Ferrari is regarded as one of the most prestigious premium sports vehicle manufacturers in the world. The firm began operations in 1947. However, Enzo Ferrari, the company’s famed creator and namesake, was involved in the industry much earlier. He began his career as a racing car driver in Modena, Italy, in 1898. He became an Alfa Romeo driver in the 1920s and won several races, notably the 2nd Circuito di Modena.
Ferrari established Scuderia Ferrari in 1929, which is still the company’s official racing division. However, it originated as a branch of Alfa Romeo dedicated to preparing racing vehicles for gentleman drivers. This occurred when sports car racing was becoming increasingly popular as a pastime for the wealthy and famous, who were the only ones who could afford it.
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Ferrari launched a V12 engine in 1945, which became one of the company’s trademarks. The first Ferrari model, the 125 S or 125 Sport, did not roll out of the Via Abetone Inferiore factory door in Maranello, Italy, until 1947, over ten years after Enzo departed Alfa. There were just two models made at first.
In May of that year, the car competed in its first competitive race at the Piacenza Circuit, winning the Rome Grand Prix on the 25th. The car was supposed to be released earlier, but due to the impact of World War II, the timetable was pushed back. Following the bombing of the Modena facility, the firm relocated to Maranello and established the iconic factory that it still operates today.
The 1960s were a period of transition. Members of the corporation, notably head engineers Carlo Chiti and Giotto Bizzarrini, left in 1961 to start ATS, a new auto business. At the time, they wanted it to be a direct competitor to Ferrari. Disagreements regarding Enzo’s wife Laura’s significant engagement in the company’s management were said to cause his departure.
In the late 1960s, Enzo realised that the company required a partner to stay profitable and grow in the face of competition and market constraints. It found one in the Fiat Group, which bought a 50% share in the company in 1969.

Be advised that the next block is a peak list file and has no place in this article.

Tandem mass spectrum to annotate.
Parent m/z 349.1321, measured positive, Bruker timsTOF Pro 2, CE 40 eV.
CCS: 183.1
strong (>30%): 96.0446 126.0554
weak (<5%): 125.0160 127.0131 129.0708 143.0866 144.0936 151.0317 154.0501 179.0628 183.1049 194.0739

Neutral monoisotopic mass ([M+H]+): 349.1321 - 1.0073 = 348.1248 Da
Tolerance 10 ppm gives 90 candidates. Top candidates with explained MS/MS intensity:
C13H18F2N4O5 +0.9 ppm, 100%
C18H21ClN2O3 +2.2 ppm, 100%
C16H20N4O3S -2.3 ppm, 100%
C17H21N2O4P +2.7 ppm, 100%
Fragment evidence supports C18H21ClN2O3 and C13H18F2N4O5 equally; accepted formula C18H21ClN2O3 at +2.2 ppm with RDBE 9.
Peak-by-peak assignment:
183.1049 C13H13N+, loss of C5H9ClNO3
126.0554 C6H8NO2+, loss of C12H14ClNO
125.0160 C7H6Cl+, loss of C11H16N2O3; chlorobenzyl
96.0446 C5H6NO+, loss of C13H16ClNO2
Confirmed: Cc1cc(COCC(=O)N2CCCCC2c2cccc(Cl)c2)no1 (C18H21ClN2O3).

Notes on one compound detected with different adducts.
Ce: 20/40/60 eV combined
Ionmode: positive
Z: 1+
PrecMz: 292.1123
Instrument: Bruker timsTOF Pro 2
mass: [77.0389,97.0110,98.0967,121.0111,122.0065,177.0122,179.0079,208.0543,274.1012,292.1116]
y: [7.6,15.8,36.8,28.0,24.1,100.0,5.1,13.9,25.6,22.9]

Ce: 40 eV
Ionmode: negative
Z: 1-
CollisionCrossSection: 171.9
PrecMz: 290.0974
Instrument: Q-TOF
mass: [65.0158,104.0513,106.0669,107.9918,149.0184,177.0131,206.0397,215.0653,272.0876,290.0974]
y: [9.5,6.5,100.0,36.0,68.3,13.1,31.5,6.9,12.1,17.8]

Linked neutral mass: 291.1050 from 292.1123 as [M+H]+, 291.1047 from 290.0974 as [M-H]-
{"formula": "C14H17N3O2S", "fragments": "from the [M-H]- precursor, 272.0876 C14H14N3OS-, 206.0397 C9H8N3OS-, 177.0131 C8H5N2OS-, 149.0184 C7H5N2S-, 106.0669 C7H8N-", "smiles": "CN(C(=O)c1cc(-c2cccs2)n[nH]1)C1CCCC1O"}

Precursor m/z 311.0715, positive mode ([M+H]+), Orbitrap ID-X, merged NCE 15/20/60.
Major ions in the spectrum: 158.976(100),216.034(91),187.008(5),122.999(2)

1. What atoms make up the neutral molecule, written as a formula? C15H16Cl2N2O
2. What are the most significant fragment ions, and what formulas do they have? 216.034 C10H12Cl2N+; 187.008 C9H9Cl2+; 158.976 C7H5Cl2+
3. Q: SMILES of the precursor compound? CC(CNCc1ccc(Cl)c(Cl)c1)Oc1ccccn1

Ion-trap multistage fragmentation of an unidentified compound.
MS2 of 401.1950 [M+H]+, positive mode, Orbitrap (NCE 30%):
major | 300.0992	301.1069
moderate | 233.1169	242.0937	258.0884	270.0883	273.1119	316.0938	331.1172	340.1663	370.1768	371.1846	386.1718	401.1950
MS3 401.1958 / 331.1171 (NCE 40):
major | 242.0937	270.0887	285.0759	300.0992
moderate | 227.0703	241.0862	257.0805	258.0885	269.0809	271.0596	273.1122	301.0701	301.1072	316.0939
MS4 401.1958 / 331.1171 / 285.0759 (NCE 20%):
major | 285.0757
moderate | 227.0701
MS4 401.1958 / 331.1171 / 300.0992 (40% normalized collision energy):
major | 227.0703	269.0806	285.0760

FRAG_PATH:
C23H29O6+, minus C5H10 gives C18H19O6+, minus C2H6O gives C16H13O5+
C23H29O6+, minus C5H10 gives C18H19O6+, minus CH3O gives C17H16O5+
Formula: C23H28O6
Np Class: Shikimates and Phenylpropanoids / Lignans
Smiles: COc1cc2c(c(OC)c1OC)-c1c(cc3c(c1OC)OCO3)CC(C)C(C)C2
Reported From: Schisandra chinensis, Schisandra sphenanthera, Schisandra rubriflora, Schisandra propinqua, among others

The F40 was released in 1987. It would be Enzo Ferrari’s final model design. He died at the age of 90 the following year, and the Fiat Group expanded its interest in the company to 90%.
Following Enzo’s death, Luca di Montezemolo was named Ferrari’s new chairman, serving from 1991 to October 2014. Sergio Marchionne, the current CEO, succeeded him, and plans to split Ferrari from the Fiat Group were announced. Ferrari N.V. became an IPO in 2015, with a market capitalization of approximately $10 billion, and was listed on the New York Stock Exchange and the Milan Stock Exchange in 2016.
In Modern Times
Ferrari is primarily associated with its symbol, the Cavallino Rampante or prancing horse, and its brilliant red colour, in addition to manufacturing some of the best and fastest cars in history. The red colour was simply a matter of custom. International motor racing cars from Italy were required to be painted red by law. It was no longer essential after the 1960s, but Ferrari wanted to honour the tradition and preserve it. It is now a part of the overall image of the company. Ferrari red is so popular that it was used by at least 85 percent of Ferrari owners in the 1990s.